Bicycle Helmet Safety Institute
Consumer-funded, volunteer staff

Helmets Children Promotion Stats Laws Search

U.S. Consumer Product Safety Commission

Bicycle Helmet Standard Interpretation:
Internal Projections

Summary: This letter to the Protective Headgear Manufacturers Association modifies the CPSC bicycle helmet standard's provisions on internal projections.


James A. DeMarco
Senior Compliance Officer
Recalls & Compliance
Office of Compliance

Tel: 301/504 0608 x 1353
Fax: 301/504-0359
Email: jdemarco@cpsc.gov

JAN 2, 1999

Chris M. Cox, President
Protective Headgear Manufacturers Association
1333-30th Street
San Diego, CA 92154

Dear Mr. Cox:

This is in response to your letter of August 1998 requesting guidance in interpreting the CPSC Safety Standard for Bicycle Helmets (16 CFR Part 1203) regarding the provision on internal helmet fixtures (§ 1203.5). The final sentence of § 1203.5 states, "There shall be no fixture on the helmet's inner surface projecting more than 2 mm into the helmet interior." Your letter states that a strict reading of the regulation would prevent a manufacturer from using comfort pads more than 2 mm thick and would prevent the use of many retention systems that have proven very effective.

The Office of Compliance, Recalls and Compliance Division, provides the following guidance for determining the compliance of interior helmet fixtures under § 1203.5.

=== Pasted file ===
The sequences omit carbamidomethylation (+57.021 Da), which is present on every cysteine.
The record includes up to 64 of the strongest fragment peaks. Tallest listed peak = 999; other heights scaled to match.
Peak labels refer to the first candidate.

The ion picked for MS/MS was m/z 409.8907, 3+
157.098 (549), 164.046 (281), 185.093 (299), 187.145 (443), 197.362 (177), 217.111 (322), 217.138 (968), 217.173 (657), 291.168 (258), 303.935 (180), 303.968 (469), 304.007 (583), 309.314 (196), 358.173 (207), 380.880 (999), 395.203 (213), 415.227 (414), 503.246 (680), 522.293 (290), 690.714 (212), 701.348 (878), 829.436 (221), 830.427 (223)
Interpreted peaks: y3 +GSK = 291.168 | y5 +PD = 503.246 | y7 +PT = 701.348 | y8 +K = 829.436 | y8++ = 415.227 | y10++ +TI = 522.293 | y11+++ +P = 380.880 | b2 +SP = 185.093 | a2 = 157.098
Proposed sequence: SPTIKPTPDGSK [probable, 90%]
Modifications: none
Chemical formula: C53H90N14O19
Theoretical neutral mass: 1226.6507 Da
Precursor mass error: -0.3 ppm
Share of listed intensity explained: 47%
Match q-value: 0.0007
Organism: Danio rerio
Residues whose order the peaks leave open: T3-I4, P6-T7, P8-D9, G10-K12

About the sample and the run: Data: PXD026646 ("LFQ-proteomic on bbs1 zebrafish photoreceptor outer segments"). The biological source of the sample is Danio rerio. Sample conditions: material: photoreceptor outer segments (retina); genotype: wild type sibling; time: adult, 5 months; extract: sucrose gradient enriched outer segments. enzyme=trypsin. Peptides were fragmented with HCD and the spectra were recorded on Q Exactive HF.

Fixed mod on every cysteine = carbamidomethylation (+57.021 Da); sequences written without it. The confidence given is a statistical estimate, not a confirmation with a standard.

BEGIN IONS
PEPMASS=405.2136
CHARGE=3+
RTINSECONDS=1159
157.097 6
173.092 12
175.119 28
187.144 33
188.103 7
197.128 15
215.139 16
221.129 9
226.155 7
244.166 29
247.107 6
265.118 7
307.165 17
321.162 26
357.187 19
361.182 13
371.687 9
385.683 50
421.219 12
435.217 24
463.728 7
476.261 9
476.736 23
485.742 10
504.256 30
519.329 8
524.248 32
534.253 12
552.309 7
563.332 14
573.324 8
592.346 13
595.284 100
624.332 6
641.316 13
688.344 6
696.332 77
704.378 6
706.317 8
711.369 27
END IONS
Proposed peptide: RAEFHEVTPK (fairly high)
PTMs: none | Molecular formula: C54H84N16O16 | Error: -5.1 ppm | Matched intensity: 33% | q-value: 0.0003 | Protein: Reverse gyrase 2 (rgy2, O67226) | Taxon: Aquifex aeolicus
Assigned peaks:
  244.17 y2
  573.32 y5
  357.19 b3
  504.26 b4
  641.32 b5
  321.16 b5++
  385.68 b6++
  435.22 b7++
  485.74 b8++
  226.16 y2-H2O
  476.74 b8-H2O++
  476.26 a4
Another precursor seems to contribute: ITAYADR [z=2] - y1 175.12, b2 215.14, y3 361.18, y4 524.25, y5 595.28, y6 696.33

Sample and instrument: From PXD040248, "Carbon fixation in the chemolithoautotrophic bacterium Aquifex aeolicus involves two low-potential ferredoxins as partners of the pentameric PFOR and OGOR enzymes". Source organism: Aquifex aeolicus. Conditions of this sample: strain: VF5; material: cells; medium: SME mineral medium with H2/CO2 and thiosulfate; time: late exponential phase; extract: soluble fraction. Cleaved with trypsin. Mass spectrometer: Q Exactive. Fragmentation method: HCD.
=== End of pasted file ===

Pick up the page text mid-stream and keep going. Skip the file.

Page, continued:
The intent of this sentence is to prohibit fixtures inside the helmet that are potentially injurious in the event of an accident involving head impact. This generally includes hard fixtures that extend more than 2 mm in a rigid manner into the helmet's interior.

"Soft" fixtures, such as foam fit-pads or comfort-pads, do not fit this description and will not be considered to be non-complying internal fixtures.

In addition, plastic or woven material components not more than 2 mm thick that are flexible parts of the retention system and are designed to follow the contours of the head will not be considered to be non-complying internal fixtures. Examples of this are the flexible plastic straps that make up "occipital support" retention systems that improve the stability of the helmet on the wearer's head.

This interpretation is based on the information currently available to the staff. If additional facts come to our attention. the interpretation could change.


James A. DeMarco

We also have the original letter in .pdf format for printing it out.

BHSI comment:

This letter modifies significantly the CPSC bicycle helmet standard. We are pleased that it was issued, indicating that the Commission retains some flexibility to improve its standard where needed. But the letter has not been published anywhere but here. CPSC did not issue a press release, or to our knowledge take any step to make the letter generally available to anyone but PHMA and its members. We had to request our copy after we found out it had been issued. That means that manufacturers and test labs that are not in the PHMA circle had no notice. If this mechanism had been used in a European country we would have snickered and said that keeping it closely held was just a means of discouraging foreign manufacturers. We do not believe that that was CPSC's intent, since they just do not operate that way. But clearly CPSC needs to work on its mechanism for issuing interpretations for this standard.

How2Buy Children Promotions Statistics Laws
About New Standards Teachers Search

This page was revised on: October 30, 2020. BHSI logo